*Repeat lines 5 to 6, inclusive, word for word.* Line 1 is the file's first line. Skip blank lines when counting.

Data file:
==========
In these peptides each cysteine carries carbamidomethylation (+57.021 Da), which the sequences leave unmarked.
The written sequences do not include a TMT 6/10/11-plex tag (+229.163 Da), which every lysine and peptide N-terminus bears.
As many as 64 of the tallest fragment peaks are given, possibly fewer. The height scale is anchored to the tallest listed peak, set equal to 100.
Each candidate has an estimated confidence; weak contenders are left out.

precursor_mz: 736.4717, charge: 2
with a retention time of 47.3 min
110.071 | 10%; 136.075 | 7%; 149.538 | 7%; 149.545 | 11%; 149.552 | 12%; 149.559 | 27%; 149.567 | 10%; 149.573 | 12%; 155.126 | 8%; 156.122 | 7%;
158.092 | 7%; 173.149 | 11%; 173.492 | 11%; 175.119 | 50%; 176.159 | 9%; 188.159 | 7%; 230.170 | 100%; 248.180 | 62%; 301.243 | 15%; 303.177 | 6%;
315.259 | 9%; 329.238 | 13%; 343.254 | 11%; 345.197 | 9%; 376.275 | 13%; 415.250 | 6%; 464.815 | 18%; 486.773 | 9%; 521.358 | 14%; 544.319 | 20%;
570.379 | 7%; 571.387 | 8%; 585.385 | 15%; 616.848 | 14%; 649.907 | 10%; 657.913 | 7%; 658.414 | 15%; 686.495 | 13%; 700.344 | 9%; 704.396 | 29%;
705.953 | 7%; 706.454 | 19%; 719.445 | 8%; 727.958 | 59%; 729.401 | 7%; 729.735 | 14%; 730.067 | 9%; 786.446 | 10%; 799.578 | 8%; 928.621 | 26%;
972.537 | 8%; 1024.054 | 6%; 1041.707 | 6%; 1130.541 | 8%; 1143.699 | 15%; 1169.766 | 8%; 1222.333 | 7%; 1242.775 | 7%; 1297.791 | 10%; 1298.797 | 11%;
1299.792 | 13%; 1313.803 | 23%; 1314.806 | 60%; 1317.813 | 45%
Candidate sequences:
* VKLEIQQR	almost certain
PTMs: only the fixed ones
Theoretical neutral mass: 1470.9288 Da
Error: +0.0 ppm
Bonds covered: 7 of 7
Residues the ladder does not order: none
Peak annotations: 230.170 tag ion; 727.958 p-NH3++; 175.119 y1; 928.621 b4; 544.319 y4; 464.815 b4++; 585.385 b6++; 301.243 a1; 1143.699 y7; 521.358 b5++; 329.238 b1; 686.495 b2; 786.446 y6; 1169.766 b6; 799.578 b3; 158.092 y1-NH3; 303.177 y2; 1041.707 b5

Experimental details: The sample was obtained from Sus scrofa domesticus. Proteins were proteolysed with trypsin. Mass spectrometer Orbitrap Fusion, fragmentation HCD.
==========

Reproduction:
precursor_mz: 736.4717, charge: 2
with a retention time of 47.3 min